American Heritage® Dictionary of the English Language, Fourth Edition
- adj. Preceding in time or order: "[They] insist that foreign vessels seeking access obtain prior approval” ( Seymour M. Hersh).
- adj. Preceding in importance or value: a prior consideration.
- n. A monastic officer in charge of a priory or ranking next below the abbot of an abbey.
- n. One of the ruling magistrates of the medieval Italian republic of Florence.
Century Dictionary and Cyclopedia
- Preceding, as in the order of time, of thought, of origin, of dignity, or of importance; in law, senior in point of time: as, a prior and a junior incumbrance.
- Previous: used adverbially, followed by to, like previous. See previous, a.
- n. A superior officer; a superior. Specifically— Eccles., an official in the monastic orders next in dignity and rank to an abbot. Before the thirteen th century he seems to have been called
provost(præpositus) or prelate (prælatus), and prior seems to have meant any superior or senior. If in an abbey, and an assistant of the abbot, he is called a claustral prior; if the superior of a priory—that is, of a monastery of lower than abbatial rank—he is called a conventical or conventual prior. The superiors of the houses of regular canons were always called priors, and the commandants of the priories of the military orders of St. John of Jerusalem, of Malta, and of the Templars were called grand priors. See hegumen.
- n. Formerly, in Italy, a chief magistrate, as in the medieval republic of Florence.
- n. Synonyms Abbot, Prior. See def. .
- adj. Of that which comes before, in advance.
- adj. former, previous
- adv. colloquial Previously.
- n. A high-ranking member of a monastery, usually lower in rank than an abbot.
GNU Webster's 1913
- adj. Preceding in the order of time; former; antecedent; anterior; previous.
- adj. First, precedent, or superior in the order of cognition, reason or generality, origin, development, rank, etc.
- n. (Eccl.) The superior of a priory, and next below an abbot in dignity.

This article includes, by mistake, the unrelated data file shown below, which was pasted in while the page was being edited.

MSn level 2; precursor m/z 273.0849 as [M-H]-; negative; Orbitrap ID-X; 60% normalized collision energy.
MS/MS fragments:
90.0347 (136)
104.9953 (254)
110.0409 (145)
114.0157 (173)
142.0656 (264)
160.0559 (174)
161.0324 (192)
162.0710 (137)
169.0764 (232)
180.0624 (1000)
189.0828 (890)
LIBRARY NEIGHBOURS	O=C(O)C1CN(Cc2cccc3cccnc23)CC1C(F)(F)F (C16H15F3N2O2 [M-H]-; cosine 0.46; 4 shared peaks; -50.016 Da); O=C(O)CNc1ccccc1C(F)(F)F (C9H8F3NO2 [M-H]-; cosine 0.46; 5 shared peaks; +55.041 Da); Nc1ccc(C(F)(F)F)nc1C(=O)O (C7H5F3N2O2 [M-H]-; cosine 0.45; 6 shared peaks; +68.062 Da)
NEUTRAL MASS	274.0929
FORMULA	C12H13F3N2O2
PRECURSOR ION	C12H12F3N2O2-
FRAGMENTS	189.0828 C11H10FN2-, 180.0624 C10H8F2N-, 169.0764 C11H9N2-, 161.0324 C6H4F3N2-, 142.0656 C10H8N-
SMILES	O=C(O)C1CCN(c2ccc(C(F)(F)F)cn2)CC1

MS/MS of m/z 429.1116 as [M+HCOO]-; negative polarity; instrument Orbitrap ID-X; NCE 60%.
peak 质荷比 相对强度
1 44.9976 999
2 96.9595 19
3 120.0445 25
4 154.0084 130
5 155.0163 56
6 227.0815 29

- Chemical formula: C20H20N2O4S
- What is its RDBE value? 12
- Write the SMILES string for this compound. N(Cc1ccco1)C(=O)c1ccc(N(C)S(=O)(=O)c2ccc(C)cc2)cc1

- n. a chief magistrate, as in the republic of Florence in the middle ages.
- n. informal a prior conviction; -- said of an accused criminal.
- adj. earlier in time
- n. the head of a religious order; in an abbey the prior is next below the abbot
- From Latin prior (Wiktionary)
- Latin; see prior2.Middle English priour, from Old English and Old French prior, both from Medieval Latin, from Latin, superior; see per1 in Indo-European roots. (American Heritage® Dictionary of the English Language, Fourth Edition)
“The term 'prior express consent' means the oral or written approval of a person...”
“Nobody had used the term prior to that apart from the Romans who invented it 2000 years earlier.”
“The prior bore the title prior ecclesia S. Maria de Metro.”
“With the Cluniac reform the term prior received a specific meaning; it supplanted the provost”
“In the Rule of St. Benedict the term prior occurs several times, but does does not signify any particular superior; it is indiscriminately applied to any superior, be he abbot, provost, dean, etc.”
“Hirschau, which arose in Germany in the eleventh century, the term prior was also substituted for provost, and the example of the”
“The way we're playing it would be really great to win another title prior to heading to Paris.”
“This season would be the first time since NASCAR's Chase format was introduced in 2004 that a driver wrapped up the title prior to the finale.”
“Gay men are relentless in their pursuit of musical kitsch, and Taylor Swift is lucky enough to have been gifted with this label prior to fading into anonymity.”
“Not, however, until the owners voted on the new title prior to the 1968 season.”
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